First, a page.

Chemically “poisoned” protein acts as a molecular switch to spur cancer formation

Scripps Research Institute | 02-16-2023
Cancer cells proliferation mechanism.
Researchers discovered that when the protein DNMT3B becomes S-nitrosylated in the presence of nitric oxide (NO), cancer-related genes become activated, leading to the proliferation of tumor cells. Credit: Scripps Research

Scientists at Scripps Research, with collaborators in Japan, have discovered how a “poisoned” form of a protein could set off a cascade of events that encourage the growth of some cancers. The research, published in Nature Communications on February 4, also triggered development of a drug candidate that can revert the protein to its normal form. In mice with colon cancer, the drug prevented or dramatically slowed formation of tumors.

“This is a potentially very important and druggable link between the environment, genes and cancer,” says senior author Stuart Lipton, MD, PhD, professor and Step Family Foundation Endowed Chair in the Department of Molecular Medicine at Scripps Research and a clinical neurologist in La Jolla, California.

The study was a collaboration with a team led by Takashi Uehara at Okayama University in Japan.

Lipton’s research group previously discovered a process called protein S-nitrosylation, in which a molecule related to nitric oxide (NO) binds to sulfur atoms within proteins to change those proteins’ functions. NO is found naturally within the body and produced in response to inflammation. But it also can form from nitrates and nitrites that are eaten (in the form of processed meats) or breathed in (through cigarette smoke or air pollution). Recently, the team showed how S-nitrosylation might contribute to Alzheimer’s disease, as well as Parkinson’s disease, Lewy body dementia, Lou Gehrig’s disease (ALS) and some forms of autism.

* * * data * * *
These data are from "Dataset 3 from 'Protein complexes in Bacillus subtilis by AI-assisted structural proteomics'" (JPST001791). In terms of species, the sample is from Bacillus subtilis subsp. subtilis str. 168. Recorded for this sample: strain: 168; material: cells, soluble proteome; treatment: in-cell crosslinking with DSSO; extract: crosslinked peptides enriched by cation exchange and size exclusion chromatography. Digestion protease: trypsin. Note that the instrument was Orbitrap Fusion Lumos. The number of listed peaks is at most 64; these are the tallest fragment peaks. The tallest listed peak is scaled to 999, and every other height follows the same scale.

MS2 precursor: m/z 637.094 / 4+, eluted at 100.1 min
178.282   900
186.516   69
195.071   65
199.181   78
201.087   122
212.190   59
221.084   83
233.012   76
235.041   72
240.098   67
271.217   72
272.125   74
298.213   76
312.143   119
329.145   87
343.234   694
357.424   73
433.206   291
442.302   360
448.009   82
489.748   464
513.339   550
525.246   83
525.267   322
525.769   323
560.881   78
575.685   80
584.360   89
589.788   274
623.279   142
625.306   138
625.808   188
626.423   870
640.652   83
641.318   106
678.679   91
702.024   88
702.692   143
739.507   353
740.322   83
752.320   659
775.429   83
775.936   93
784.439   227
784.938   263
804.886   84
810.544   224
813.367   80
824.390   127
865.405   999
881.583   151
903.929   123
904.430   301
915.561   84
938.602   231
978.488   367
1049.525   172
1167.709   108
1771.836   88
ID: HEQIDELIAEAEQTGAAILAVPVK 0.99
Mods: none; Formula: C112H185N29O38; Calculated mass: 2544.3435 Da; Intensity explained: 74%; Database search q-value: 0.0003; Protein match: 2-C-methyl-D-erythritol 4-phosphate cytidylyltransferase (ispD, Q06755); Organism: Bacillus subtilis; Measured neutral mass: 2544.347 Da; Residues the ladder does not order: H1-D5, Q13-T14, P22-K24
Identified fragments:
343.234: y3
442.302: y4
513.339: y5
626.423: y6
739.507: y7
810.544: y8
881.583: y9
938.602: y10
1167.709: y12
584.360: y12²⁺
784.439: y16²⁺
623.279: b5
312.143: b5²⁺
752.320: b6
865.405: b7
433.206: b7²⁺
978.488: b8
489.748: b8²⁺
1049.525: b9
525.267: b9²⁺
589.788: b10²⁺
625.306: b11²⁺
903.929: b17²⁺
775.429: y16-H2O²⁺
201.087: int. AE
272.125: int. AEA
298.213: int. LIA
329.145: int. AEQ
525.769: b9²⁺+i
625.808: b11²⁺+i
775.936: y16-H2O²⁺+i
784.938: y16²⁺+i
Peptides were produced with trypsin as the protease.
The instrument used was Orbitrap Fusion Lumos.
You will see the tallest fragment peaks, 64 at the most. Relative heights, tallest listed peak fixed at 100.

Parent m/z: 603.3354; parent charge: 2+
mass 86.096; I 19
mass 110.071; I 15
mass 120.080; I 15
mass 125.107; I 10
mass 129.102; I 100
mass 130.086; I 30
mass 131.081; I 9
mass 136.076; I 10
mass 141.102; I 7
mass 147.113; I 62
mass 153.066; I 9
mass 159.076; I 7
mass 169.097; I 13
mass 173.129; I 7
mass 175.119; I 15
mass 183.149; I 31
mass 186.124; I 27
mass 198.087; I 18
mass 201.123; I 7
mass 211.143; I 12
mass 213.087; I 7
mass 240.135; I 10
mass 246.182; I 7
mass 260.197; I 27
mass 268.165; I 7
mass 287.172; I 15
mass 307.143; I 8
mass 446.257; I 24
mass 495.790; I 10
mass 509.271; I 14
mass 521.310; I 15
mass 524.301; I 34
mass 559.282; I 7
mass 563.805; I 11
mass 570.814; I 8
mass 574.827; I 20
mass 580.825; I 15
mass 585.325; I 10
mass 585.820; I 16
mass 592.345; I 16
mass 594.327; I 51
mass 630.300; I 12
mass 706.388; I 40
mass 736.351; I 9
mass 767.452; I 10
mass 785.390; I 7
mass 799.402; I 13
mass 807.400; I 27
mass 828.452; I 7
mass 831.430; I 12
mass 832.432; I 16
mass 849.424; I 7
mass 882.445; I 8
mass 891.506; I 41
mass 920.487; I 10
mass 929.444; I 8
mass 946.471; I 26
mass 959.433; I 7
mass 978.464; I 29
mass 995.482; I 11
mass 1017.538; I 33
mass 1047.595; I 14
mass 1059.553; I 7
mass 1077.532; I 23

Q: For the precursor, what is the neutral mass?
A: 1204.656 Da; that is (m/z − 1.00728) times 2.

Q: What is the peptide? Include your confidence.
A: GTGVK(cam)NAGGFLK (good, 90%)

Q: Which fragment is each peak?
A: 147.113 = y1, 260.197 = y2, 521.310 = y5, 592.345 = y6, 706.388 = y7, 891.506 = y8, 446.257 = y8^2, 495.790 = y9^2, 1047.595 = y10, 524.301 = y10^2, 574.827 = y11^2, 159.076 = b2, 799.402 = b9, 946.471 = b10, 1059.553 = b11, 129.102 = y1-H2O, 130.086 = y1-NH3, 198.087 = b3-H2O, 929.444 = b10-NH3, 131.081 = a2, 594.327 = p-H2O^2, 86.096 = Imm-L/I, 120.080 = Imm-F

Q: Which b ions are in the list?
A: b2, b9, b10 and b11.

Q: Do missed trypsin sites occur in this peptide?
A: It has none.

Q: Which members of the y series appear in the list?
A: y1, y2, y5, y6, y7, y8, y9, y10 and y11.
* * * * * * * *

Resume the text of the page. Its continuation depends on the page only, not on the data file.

Separately, scientists know that many genes can be turned on or off by proteins called DNA methyltransferases (a process known as epigenetic control of gene expression). When these proteins add a methyl group—a kind of chemical marker—to a strand of DNA, they keep nearby genes from being activated. In some cancers, those methyl “silencers” are removed, and genes involved in tumor growth and spread get abnormally turned on.

“If you block methylation, genes get turned on when they shouldn’t be, and that’s been known to be an important driver of some cancers,” says Lipton. “But no one knew the prime trigger for this process.”

In the work, Lipton, with Scripps Research investigator Tomohiro Nakamura and their colleagues in Japan, showed that when DNA methyltrasferase 3B (DNMT3B) is S-nitrosylated—which can happen in the presence of high levels of NO—it no longer adds methyl groups to DNA. This then enables certain cancer-causing genes to turn on. The findings suggest one way that processed meats, air pollution, cigarette smoke and inflammation—all linked to some forms of cancer—could flip DNMT3B to its cancer-promoting form.

“It’s like a poisoned form of DNMT3B,” says Lipton.

The group went on to show that when DNMT3B is “poisoned” in this way, expression levels of 173 different genes in human cells changed. Among these genes is Ccnd2, which was already known to be involved in the formation of gastric and colon cancers in humans.

The research group in Japan then designed a drug that would prevent DNMT3B from being S-nitrosylated, but not block its normal function or affect the S-nitrosylation of any other proteins. This prevented NO, even when present at high levels, from converting DNMT3B into the “poisoned” form.

Lipton and Uehara’s teams found that the drug, known as DBIC, prevented isolated precancerous colon cells from turning into full-blown colon cancer in the lab. Moreover, when they gave DBIC to mice prone to colon cancer, the drug virtually prevented tumors from forming, even when inflammation produced high levels of NO.

The researchers think that the S-nitrosylation of DNMT3B is likely associated with other cancers, including brain and breast cancer. They’re planning more research on the full list of genes that are impacted by S-nitrosylated DNMT3B.

“We still don’t know the full panoply of tumor types that this molecular switch might be associated with,” says Lipton. “We’ll be pursuing that in the future, as well as trying to move DBIC toward human clinical trials.”


Materials provided by the Scripps Research Institute. Content may be edited for clarity, style, and length.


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